Change and lack-there-of behind the bench in the NHL so far in 2017-18

It’s mid-December in 2017, just shy of the true middle of the 2017-18 season and there’s a noteworthy lacking going on. Oh, it is an on-ice failing but it’s not a singular player statistic or performance. It’s team unction and wins and losses. And inaction by the management and ownership of any NHL franchise.

There’s a lingering story around the league about poor play and it’s coming from a variety of clubs:

  • The abyss that is the Buffalo Sabres keeps treading in the murk of the NHL standings as it has for too long now. They have only 23 points in 33 games played as of this writing.
  • Discontent from fans and mediocrity from the teams stymies the Ottawa Senators, Detroit Red Wings, Florida Panthers and Edmonton Oilers.
  • Rick Tocchet may get a pass by way of it being his first season as head coach of the Arizona Coyotes but the team is truly in the cellar with only 7 wins and 19 points total.

The Metro Division is a neck-and-neck race (with six points being the difference between first place (New Jersey Devils) and last (Carolina Hurricanes).

Suffice it to say, I’m shocked we haven’t seen the axe fall somewhere and a coach get dismissed for mediocrity or an abominable performance by his club.

It can’t continue like that forever, especially as we’re getting to the half-way point of the season. One organization or another will wave the proverbial white flag with a coaching shift. While an action like that early in the season wouldn’t be a we-give-up declaration.

What gets me is that, with some clubs truly fighting with mediocrity (the Calgary Flames for example); I would have expected a move earlier in the season in order to kindle hopes of contention. Instead, it looks like the club is confident long term. “We’re building and this is a step in the right direction, we just need to build on it.”

I’m a Tampa Bay Lightning fan and two struggles are noteworthy to me in the Atlantic Division. One comes by way of past experience and the other catches my attention because of how it could play into the Lightning’s own future:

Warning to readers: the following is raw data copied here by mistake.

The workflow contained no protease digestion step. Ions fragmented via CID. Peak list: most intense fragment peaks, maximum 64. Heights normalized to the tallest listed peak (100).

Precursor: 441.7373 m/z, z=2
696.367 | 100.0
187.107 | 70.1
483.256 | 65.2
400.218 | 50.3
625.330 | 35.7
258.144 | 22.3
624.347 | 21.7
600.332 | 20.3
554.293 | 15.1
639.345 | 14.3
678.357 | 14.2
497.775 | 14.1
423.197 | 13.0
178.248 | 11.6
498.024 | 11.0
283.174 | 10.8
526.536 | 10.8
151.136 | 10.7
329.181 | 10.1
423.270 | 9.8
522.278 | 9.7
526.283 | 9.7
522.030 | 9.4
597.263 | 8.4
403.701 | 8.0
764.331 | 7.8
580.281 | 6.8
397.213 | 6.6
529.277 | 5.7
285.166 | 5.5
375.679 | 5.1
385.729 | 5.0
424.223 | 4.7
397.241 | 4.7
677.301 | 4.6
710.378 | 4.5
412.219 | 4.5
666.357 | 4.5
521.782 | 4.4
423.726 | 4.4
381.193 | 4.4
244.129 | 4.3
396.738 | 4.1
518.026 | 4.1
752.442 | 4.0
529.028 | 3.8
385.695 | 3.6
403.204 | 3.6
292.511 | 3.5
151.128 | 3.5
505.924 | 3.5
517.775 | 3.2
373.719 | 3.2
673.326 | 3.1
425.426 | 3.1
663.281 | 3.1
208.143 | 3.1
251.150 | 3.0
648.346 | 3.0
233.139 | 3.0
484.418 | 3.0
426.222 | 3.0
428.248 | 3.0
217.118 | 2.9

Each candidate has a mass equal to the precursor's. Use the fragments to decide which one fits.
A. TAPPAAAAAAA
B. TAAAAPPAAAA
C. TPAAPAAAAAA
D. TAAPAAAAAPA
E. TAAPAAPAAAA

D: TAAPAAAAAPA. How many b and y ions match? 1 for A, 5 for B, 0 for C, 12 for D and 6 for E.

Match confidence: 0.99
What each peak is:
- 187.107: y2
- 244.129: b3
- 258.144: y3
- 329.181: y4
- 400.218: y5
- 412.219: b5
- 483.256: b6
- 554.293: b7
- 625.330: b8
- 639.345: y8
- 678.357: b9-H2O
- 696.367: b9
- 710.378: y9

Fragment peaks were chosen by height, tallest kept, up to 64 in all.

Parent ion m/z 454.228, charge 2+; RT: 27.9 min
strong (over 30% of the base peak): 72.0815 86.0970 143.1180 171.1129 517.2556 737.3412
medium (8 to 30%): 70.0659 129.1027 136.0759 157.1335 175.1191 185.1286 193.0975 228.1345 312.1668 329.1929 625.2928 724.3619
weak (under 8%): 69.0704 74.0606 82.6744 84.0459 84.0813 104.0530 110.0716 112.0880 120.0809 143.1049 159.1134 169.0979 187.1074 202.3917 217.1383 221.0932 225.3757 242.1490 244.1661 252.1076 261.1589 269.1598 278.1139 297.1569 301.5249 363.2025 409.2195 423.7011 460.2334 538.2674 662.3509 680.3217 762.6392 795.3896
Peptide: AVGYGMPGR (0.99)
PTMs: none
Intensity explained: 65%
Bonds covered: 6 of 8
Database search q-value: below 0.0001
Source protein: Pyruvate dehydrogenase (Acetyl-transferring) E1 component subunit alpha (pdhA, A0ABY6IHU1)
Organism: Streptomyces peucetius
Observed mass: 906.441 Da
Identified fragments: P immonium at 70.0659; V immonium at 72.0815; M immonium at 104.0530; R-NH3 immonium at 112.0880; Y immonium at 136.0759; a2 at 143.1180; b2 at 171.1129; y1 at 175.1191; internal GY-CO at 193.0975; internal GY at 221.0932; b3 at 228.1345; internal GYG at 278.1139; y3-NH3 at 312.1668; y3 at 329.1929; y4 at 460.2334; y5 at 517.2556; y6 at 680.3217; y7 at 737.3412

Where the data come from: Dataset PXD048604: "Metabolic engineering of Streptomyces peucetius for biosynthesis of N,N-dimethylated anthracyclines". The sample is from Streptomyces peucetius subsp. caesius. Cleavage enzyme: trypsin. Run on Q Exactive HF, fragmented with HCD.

• The Ottawa Senators are in 6th in the division and are helmed by former Bolts head coach Guy Boucher. I liked Guy Boucher very much in his time with the Lightning, but his variation of the 1-3-1 on-ice system fell apart with time and league knowledge… That and the bravado of shots on net weren’t going to do any favor anyway. In the current state of things, it seems that shot-bravado on netminder Craig Anderson is what has a mighty malicious flavor for an otherwise formidable team (Anderson has a 2.92 goals-against average and a .901 save percentage in 24 games and faces 27+ shots on goal per game on average).It might not be coaching first that’s an issue with the Senators but experience with Boucher makes me wonder if that will be an issue.
  • “Rebuilding” has been tied to the Detroit Red Wings organization in talk and speculation for a while now. Chatter is out there about player movement and generally focus on the organization’s future isn’t just with on-ice staff. General Manager Ken Holland has been in control of the Wings since July 1997 and has been part of the reason the Red Wings franchise remained competitive contenders (and bearers of Lord Stanley’s Cup three times) for the past 20 years. Yet, with that perpetual competitiveness at an end… Holland’s end has been mused about from at least the fans.What makes me uneasy is knowing a legend of the organization is helming operations at 401 Channelside Drive; Steve Yzerman retooled and changed the course of operations for the Lightning since the start of his tenure as Executive Vice President and General Manager. It’s notable that the late Mike Ilitch, former owner of the Red Wings, tried to keep Yzerman with the franchise in 2010 before his departure to Hockey Bay: “Whatever Stevie Y wants, Stevie Y gets.”

    Would the Red Wings can Ken Holland if they didn’t have a path forward? Would they look past trying to reincorporate #19 into the organization? The mind ponders while two fan bases would alight with a mix of emotions at the thought of regaining or losing Yzerman.

    Deadspin has a read that pours salt on the idea while it also builds the value of Yzmerna in Detroit.

I’m not an in-the-know of the hockey world. No, I’m just a has-been hockey blogging pioneer and a long time sports fan. Take that last ramble with a heavy dose of salt and perhaps a roll of the eyes.

Back to the main point of coaching: Which club acts first and will it truly be a white-flag waving or a last-ditch shot at contention? No one is truly out of it yet (sans Buffalo and Arizona), but it’s unclear If clubs can and will find their way out of mediocrity by keeping steady behind the bench.